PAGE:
What Happened? With the film being a self-financed, unofficial type of deal, it quickly fell into the background as DiCaprio and Maguire (and to a lesser extent Connelly) broke through into the industry. Suddenly, in 1998, the producer of the movie filed a lawsuit against Maguire and DiCaprio for preventing the film from getting a proper release.
It came out that the producer’s worries were valid, since the stars were embarrassed by the film’s “unflattering nature.” Everyone eventually settled, with the agreement that the producers never release the film in the United States or California.
Is It Really Lost? It was briefly made available on Region 2 DVD a few random times before copies dried up and it faded into obscurity – making it only a weird footnote in famous actors’ filmographies. Coincidentally (or not at all, actually), in 2016, after DiCaprio’s Oscar win for “The Revenant”, the producers attempted to release the film for streaming, completely free of charge on their own improved website. DiCaprio and Maguire took legal action and prevented it in one full swoop.
Was it Supposed To Be Any Good? As a feasible movie, not really. It’s a meandering, directionless chore that apes early Cassavetes, yet without the purpose or grit. Yet, as a fascinating curio into soon-to-be famous actors delivering unfiltered, ego-free performances – especially in the case of DiCaprio – it makes for a fascinating watch. He displays a carefree bravado not found otherwise in his carefully planned career trajectory.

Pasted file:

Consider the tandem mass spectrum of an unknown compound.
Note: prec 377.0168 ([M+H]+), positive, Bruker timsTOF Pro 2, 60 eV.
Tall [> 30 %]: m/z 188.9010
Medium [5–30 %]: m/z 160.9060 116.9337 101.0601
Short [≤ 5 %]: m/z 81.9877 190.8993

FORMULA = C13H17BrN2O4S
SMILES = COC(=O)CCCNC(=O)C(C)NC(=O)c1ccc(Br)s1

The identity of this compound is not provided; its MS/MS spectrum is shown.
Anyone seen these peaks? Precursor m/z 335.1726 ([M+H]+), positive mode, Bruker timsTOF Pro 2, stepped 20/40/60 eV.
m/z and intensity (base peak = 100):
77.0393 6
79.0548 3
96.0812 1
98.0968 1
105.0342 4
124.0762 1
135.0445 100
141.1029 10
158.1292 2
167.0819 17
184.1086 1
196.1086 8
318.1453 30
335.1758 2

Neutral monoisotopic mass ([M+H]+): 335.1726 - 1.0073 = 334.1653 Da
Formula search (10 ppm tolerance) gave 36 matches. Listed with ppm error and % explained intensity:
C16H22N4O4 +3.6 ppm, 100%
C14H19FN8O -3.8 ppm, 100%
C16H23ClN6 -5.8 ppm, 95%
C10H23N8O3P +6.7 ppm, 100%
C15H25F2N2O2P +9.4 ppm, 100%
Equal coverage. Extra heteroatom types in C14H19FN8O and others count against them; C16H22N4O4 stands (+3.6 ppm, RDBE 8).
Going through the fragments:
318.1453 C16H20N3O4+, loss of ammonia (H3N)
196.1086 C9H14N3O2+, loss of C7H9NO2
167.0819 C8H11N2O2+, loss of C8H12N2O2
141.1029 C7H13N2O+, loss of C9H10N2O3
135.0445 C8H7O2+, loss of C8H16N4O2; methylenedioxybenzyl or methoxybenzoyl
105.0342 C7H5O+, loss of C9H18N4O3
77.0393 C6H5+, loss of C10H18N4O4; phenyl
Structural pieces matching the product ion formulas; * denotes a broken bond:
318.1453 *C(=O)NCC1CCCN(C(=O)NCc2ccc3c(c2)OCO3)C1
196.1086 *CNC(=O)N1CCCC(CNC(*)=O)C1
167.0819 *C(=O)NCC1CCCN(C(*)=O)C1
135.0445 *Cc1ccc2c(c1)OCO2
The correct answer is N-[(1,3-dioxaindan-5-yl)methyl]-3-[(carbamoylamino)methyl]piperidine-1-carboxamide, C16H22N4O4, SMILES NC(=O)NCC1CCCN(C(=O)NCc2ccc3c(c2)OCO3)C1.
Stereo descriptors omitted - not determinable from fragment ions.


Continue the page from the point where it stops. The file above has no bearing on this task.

8. All American Massacre (2000)
The Film in Question: Back in 2000, William Hooper (son of Tobe) concocted the idea of making a sequel/prequel to his father’s 1974 horror classic “The Texas Chainsaw Massacre”. The gripping idea would directly follow up the bug-nuts conclusion of “The Texas Chainsaw Massacre 2”, with Sawyer family member Chop Top (Bill Moseley, reprising his iconic role) being captured and placed in a mental asylum. From there, he would chart via interview the family’s sordid past history, in a grisly flashback tale.
What Happened? Original conceived as a 15-minute short, it began to attract a large horror pedigree due to Hooper’s industry connections. Moseley starred and Buckethead created the score, with it expanding into a 60-minute feature. It was filmed and completed, with even a trailer posted in the early days of the Internet. Yet, the product was hit with a truckload of legal litigation, which landed it a no-contest ban, preventing it from ever being released in any form, even in the free streaming variety.
Is It Really Lost? Surprisingly, yes. Despite there being a completed version, and with this day-and-age of Internet leaks, it’s never ended up randomly online for streaming – most likely due to the financial hellstorm that would engulf Hooper if it were ever to be released. Still, adamant horror fans have kept their fingers crossed, and there have been recent murmurings from its Patreon page that it might finally see the light of day… soonish.
Was it Supposed To Be Any Good? There’s no possible verdict in that area. The premise is intriguing for fans of the franchise, and Moseley back as Chop Top is always a good thing, but judging from the released trailer, the results seem to be fairly disappointing.
We have no way of knowing if Hooper has the skills to back up the premise, especially since this was filmed on the cheap 17 years ago on (then) high-definition video. One thing is certain – its infamous reputation will at least have the horror buffs checking in for a watch, if/when it gets released one day.
7. I Woke Up Early the Day I Died (1998)
The Film in Question: The Orson Welles of terrible cinema – Edward J. Wood – received a brief renaissance in the late 90s due to Tim Burton’s masterpiece biopic/homage “Ed Wood” (1994). One of Wood’s completed yet unproduced scripts (left after his passing) was an eccentric take on the noir/thriller genre.